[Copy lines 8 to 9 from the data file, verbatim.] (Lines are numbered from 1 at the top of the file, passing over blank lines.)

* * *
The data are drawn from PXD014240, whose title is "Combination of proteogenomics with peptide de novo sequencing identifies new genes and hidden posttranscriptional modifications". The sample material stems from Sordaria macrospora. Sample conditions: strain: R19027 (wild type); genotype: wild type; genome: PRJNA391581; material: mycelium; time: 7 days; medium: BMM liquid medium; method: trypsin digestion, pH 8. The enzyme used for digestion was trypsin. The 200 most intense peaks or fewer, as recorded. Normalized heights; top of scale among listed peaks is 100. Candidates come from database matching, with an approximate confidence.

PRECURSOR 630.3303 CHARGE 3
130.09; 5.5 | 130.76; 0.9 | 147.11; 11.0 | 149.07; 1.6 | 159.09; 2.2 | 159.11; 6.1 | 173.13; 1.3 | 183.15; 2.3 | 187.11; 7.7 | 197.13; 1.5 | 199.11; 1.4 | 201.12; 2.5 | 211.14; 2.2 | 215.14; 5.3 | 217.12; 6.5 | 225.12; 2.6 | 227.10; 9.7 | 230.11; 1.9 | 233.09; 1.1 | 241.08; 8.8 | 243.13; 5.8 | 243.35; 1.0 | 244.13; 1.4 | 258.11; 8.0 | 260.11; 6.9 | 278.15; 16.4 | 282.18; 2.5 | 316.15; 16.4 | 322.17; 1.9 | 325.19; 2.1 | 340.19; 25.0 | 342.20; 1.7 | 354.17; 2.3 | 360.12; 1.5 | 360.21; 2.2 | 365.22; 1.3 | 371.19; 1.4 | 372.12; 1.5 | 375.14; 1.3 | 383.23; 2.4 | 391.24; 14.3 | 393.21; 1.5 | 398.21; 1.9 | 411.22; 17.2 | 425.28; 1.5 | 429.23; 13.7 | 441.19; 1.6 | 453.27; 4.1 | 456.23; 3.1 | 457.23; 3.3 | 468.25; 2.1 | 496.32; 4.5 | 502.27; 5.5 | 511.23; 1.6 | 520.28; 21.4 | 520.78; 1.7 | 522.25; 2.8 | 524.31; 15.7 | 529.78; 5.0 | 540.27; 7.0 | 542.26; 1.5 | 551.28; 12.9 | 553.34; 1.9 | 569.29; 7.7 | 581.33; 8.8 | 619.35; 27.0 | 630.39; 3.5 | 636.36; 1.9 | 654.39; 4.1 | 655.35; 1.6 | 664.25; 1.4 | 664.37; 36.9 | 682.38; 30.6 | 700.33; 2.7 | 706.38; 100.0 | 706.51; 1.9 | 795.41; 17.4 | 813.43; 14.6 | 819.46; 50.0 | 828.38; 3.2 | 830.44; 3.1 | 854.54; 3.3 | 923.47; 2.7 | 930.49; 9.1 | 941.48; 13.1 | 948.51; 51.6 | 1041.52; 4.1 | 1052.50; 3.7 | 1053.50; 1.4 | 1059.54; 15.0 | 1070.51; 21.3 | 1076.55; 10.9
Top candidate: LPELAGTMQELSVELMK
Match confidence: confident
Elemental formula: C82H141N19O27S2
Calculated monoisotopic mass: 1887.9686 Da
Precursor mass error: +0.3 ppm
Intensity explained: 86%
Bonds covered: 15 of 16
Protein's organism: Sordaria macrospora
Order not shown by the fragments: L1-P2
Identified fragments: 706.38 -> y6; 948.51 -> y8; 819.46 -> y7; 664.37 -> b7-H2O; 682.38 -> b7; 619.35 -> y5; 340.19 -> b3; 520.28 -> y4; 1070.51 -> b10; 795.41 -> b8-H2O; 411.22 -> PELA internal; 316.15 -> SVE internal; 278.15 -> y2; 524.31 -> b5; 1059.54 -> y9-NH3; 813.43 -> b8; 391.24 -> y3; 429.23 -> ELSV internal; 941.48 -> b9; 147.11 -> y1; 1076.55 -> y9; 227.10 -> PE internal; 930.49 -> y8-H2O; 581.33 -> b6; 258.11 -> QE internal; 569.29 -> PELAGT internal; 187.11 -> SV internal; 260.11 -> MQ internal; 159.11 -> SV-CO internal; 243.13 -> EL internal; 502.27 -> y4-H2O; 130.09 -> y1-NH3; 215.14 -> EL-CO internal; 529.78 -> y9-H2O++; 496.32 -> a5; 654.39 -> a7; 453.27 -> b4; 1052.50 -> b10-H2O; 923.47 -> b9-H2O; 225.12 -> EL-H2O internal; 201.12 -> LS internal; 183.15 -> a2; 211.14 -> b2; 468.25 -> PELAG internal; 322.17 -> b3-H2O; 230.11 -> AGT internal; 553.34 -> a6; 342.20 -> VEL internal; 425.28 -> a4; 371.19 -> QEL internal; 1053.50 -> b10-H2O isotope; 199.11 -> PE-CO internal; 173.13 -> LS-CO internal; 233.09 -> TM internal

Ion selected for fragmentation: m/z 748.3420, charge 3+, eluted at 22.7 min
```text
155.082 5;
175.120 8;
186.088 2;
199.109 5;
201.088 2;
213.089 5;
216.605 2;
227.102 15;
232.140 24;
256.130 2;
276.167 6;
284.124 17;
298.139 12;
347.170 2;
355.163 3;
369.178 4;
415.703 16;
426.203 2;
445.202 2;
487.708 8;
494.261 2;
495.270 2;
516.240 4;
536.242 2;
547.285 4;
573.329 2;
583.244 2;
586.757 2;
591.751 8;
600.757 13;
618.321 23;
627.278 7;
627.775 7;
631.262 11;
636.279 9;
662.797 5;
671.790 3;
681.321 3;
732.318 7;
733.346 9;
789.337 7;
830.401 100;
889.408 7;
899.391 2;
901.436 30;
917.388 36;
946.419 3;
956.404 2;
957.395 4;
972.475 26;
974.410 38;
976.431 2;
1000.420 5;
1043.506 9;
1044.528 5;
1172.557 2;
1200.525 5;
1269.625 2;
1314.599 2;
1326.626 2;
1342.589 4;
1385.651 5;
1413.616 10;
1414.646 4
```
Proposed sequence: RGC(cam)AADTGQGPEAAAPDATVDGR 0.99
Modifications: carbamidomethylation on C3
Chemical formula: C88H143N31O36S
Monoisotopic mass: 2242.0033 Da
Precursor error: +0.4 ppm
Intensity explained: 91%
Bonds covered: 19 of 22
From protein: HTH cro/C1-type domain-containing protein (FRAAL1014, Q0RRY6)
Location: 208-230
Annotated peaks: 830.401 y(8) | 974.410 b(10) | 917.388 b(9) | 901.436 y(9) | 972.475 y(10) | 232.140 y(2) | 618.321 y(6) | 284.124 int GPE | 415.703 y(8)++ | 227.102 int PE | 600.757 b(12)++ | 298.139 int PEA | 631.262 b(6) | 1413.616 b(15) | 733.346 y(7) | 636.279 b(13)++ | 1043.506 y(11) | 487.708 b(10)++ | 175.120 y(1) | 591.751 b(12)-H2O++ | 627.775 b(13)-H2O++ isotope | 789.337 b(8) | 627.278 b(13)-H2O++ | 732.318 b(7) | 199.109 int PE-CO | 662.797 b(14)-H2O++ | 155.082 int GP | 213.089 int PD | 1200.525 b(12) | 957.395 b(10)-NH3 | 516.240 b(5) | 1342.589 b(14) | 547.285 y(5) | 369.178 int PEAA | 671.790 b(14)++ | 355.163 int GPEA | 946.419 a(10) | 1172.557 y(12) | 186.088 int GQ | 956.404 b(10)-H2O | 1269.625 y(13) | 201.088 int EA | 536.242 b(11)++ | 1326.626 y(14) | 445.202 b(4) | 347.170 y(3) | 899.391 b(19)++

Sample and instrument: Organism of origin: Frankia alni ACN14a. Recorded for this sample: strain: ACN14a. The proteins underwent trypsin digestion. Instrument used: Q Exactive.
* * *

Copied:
Precursor mass error: +0.3 ppm
Intensity explained: 86%